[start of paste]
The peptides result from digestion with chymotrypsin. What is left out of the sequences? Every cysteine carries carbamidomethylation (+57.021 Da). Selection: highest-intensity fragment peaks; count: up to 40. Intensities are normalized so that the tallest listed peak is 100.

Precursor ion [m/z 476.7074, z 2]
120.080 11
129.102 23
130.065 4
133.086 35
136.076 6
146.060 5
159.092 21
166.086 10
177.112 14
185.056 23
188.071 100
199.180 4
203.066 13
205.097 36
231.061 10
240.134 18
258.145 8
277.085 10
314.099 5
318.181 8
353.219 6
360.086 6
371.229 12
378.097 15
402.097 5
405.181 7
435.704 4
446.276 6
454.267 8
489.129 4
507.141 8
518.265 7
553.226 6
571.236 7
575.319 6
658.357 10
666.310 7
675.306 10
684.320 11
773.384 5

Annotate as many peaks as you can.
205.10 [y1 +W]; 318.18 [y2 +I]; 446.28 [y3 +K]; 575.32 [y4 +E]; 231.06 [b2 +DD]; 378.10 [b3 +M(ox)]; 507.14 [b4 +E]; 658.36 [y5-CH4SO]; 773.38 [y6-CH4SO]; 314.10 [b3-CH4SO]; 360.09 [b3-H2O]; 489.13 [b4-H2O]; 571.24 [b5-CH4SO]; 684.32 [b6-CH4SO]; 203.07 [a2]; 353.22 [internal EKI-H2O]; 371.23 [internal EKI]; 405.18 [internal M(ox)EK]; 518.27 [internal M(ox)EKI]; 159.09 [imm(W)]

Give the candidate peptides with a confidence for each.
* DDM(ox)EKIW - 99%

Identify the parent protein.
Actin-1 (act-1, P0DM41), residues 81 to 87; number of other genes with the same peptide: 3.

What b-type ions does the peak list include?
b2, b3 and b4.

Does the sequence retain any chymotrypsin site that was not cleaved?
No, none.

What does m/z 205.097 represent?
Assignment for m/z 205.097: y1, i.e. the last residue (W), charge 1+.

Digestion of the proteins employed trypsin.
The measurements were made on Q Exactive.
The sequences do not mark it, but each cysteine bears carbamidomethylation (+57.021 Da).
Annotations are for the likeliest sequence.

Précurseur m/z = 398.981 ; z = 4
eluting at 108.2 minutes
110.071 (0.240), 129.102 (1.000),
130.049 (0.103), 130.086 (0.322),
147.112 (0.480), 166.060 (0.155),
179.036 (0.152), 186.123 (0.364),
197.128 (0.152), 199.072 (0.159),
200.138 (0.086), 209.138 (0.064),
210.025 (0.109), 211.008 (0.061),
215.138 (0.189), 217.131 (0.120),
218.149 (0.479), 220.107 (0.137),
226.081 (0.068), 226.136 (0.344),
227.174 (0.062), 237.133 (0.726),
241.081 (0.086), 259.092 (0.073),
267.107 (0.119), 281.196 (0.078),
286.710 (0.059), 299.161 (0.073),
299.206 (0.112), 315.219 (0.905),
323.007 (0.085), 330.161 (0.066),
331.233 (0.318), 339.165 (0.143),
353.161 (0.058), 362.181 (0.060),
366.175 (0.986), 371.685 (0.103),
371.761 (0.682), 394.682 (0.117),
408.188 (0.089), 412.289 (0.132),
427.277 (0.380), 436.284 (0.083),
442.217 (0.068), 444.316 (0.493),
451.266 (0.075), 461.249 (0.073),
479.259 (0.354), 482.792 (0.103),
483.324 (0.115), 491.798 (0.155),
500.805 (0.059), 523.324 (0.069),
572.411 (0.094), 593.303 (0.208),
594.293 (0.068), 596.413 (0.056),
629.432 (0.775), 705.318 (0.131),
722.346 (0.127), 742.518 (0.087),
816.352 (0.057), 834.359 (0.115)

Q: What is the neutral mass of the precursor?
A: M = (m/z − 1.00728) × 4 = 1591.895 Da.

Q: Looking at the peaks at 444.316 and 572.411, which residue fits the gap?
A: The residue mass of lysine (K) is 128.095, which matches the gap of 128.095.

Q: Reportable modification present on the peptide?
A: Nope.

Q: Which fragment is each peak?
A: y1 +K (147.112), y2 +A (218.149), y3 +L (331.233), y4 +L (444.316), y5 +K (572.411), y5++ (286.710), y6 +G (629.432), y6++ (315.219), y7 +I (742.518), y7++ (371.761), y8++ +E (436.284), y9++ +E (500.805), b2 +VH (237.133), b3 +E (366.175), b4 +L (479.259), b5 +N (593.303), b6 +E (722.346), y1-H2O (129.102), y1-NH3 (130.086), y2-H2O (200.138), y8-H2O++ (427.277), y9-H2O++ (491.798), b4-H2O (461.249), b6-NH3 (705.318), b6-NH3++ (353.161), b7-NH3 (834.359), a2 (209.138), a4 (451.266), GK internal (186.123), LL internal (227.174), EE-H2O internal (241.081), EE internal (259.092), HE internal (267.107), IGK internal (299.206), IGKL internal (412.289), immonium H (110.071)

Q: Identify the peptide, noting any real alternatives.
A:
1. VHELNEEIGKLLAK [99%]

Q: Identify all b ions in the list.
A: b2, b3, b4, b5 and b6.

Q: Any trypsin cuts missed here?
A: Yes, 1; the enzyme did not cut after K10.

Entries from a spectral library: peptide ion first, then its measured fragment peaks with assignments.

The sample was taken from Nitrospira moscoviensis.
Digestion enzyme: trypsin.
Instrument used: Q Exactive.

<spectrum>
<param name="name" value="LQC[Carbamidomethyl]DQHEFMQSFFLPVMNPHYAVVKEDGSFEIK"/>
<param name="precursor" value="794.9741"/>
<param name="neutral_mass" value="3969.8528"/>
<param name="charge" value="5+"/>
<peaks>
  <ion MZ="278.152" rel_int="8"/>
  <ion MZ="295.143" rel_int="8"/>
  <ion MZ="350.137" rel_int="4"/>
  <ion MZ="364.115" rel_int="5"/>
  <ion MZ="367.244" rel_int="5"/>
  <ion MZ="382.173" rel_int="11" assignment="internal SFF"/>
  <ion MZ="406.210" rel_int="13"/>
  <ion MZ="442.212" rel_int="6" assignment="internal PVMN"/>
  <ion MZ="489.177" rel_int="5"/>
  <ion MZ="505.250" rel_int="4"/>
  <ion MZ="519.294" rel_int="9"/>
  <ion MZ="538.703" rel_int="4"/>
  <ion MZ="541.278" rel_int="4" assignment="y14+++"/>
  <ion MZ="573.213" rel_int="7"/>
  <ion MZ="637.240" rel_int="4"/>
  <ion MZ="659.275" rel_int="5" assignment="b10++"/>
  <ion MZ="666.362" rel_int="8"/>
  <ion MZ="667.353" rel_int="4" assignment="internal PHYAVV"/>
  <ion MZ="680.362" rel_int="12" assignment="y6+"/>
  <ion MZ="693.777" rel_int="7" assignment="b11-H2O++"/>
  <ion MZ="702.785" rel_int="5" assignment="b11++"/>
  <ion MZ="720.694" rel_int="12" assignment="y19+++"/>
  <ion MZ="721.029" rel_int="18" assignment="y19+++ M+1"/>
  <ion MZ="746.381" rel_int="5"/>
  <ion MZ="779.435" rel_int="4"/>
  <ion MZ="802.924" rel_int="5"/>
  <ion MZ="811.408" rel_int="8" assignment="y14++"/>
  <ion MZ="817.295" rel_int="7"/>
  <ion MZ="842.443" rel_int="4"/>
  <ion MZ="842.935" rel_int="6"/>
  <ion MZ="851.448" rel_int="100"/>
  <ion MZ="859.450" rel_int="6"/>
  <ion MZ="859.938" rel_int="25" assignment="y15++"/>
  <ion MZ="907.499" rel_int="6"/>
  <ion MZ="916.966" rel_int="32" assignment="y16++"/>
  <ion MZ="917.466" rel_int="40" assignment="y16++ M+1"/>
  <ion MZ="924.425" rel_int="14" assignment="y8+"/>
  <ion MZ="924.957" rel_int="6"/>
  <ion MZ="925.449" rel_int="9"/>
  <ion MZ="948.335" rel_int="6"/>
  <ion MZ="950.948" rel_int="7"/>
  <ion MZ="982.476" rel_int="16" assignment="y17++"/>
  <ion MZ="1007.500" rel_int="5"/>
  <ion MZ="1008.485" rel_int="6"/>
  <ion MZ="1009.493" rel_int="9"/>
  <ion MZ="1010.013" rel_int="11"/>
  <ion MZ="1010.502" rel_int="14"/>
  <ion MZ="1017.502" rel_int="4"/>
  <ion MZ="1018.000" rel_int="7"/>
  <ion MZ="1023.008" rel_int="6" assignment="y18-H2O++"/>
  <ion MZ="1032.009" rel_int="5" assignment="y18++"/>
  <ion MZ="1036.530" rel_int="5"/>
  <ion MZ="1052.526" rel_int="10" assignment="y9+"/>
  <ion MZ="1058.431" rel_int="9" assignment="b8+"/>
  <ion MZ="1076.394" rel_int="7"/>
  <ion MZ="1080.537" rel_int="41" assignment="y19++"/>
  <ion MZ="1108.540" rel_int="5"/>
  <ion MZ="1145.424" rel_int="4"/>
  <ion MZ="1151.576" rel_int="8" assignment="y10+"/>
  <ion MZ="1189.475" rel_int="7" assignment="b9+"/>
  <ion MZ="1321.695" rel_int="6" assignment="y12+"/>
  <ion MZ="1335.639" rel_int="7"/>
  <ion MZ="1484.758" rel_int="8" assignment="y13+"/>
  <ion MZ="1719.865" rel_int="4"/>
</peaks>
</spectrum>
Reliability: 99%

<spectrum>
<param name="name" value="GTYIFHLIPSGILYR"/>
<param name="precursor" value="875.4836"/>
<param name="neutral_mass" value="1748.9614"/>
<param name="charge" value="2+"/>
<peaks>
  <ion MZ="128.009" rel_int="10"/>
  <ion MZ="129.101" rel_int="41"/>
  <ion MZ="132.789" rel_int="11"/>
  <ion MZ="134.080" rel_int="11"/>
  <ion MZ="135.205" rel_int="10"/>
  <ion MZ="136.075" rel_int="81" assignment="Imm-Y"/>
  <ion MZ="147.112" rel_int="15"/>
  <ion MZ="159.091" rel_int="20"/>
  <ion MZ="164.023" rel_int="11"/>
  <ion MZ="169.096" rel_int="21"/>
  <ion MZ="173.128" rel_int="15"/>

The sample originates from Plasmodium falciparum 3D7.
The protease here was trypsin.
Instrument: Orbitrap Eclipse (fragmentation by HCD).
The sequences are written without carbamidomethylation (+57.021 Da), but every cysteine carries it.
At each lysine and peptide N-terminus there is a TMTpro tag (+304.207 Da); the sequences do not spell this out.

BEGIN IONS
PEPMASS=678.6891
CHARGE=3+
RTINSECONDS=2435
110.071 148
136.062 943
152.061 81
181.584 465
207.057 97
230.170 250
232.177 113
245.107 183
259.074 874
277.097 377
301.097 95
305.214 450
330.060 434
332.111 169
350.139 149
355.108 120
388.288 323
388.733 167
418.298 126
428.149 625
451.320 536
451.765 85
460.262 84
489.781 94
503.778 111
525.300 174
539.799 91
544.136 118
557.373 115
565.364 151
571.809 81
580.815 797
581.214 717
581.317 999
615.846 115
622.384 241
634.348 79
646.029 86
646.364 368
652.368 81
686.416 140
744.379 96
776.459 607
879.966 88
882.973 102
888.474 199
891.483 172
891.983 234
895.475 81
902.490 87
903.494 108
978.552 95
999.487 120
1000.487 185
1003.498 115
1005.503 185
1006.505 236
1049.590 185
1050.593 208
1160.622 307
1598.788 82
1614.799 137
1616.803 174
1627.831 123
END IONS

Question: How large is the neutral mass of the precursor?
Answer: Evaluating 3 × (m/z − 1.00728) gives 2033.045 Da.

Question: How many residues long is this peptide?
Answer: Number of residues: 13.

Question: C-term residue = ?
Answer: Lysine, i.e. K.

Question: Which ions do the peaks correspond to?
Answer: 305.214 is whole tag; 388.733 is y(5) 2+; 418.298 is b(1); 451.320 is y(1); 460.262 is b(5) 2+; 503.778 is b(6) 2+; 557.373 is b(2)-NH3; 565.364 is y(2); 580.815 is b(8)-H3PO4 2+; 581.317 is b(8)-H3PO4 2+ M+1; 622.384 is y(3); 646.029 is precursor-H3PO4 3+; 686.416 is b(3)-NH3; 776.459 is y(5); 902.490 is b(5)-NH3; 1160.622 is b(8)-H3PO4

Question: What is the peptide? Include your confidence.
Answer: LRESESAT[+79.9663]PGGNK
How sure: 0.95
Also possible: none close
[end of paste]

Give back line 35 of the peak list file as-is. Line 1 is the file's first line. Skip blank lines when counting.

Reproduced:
553.226 6